This article was posted on Saturday, Jul 01, 2023

Fair housing testing is an essential tool for ensuring that property owners and managers comply with fair housing laws. The practice involves sending testers, who pose as potential renters, to assess whether landlords and property managers are engaging in discriminatory practices. As a landlord or property manager, it’s crucial to be prepared for when a tester comes to call. In this article, we’ll explore who can be a tester and the common methods they employ. We’ll also share tips to help ensure that you don’t fail your fair housing test.


Who Can Be a Tester and Where Can They Test?

Testers can come from various backgrounds and organizations. They can work for state fair housing departments, private fair housing advocacy groups, or the Department of Justice. Regardless of who they work for, their goal is to ascertain whether landlords and property managers are following the law and are fair housing compliant.

Testers use leading questions to target known trouble spots within the industry. Vague or leading questions should immediately set off warning bells in your mind that you are talking to a tester. You need to be sure that you are not saying or doing anything that could be interpreted as a violation.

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Where might you come across a tester? Essentially, any place a potential renter would cross paths with a leasing agent can be a testing ground. Testers employ all forms of contact, including phone, email, social media outlets and on-site visits. By far, though, the phone is the most widely used as it is the most cost- and time-efficient. Let’s consider two common topics used by telephone testers.


What Are Your Pet Policies?

One of the most common topics used in testing is about animals or pets. Testers will give just enough information to see how you or your staff respond. For example, a person calls in and says they are interested in your property but want to make sure their dog would be allowed, and the dog is a German Shepherd. It’s essential to note that the person said “their dog,” not “their pet.”

By assuming that the dog is a pet and wouldn’t pass your breed restriction policy, you could be setting yourself up for a fair housing complaint. Best practices dictate that pet policies can be discussed as long as assistance-animal policies are also shared. Along with that, it is always a good policy to encourage the person to come in and fill out an application, as that is what will genuinely determine eligibility.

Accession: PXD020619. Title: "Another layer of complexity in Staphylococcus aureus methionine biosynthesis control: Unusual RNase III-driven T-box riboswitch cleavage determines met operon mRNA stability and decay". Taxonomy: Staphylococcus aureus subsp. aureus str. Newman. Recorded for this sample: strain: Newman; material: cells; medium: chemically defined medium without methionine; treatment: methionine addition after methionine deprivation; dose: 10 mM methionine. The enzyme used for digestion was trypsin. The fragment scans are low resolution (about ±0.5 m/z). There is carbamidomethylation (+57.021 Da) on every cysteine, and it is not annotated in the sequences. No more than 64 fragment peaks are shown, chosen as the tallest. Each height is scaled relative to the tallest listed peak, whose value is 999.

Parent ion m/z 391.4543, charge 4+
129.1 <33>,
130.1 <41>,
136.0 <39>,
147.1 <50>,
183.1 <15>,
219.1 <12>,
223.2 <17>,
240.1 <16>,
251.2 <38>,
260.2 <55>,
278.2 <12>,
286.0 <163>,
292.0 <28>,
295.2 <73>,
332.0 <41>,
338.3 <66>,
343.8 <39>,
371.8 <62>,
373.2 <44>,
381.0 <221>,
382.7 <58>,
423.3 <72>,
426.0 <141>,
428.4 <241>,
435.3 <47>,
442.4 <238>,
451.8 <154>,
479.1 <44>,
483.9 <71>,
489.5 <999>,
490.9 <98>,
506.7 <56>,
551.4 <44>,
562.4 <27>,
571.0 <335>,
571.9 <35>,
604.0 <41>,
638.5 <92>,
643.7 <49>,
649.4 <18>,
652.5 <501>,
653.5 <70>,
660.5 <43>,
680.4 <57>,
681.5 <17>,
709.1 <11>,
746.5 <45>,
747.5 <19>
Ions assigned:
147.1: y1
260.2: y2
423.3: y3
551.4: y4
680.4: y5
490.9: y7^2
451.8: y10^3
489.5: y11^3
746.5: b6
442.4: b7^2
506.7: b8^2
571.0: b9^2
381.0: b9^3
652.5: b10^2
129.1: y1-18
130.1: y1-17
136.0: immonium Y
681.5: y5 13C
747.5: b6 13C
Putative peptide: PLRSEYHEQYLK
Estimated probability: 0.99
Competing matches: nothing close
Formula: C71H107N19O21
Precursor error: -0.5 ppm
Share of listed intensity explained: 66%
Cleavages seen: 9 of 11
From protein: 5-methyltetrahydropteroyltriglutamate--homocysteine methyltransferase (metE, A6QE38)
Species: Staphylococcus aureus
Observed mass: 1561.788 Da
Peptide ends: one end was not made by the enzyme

Is Your Property Accessible?

Another common question during fair housing testing is about accessibility. Consider this scenario, a person calls in and asks if the property is accessible because they require the use of mobility aids. It’s crucial to note that even if a property is not very accessible, and you have the best of intentions, you should never disclose this information and should avoid recommending more accessible properties. This can appear as discrimination and steering, which are violations of fair housing laws.

The correct response is to encourage them to visit the property’s website to see more images and arrange for a tour if they wish. You should never discourage a potential renter from coming in to take a tour or fill out an application under any circumstances.


Tips to Help Ensure You Pass Your Fair Housing Test

  • Educate yourself and your team: Proper training is key to ensuring fair housing compliance. It’s essential to educate yourself and your team on fair housing laws, including federal, state, and local laws. Make sure you are familiar with protected classes and any exemptions that may apply to your property.


  • Have clear policies and procedures: Develop clear policies and procedures for renting your property, including pet policies and assistance-animal policies. Make sure they are easily accessible to anyone who needs them.


  • Document everything: Document everything, including conversations with potential renters and any decisions you make regarding their eligibility. This documentation can be helpful in case of a fair complaint.


These are just a few topics that can come up during a fair housing test, but anything related to fair housing can be utilized. Regardless of whether you agree with testing and the tactics testers are legally allowed to use, fair housing training is key to ensuring fair housing compliance.


The Fair Housing Institute, Inc. provides fair housing training and not legal advice.  The users of The Fair Housing Institute, Inc. web site and its educational information should understand that the information provided within its site is not a substitute for legal advice by competent attorneys. For more information, visit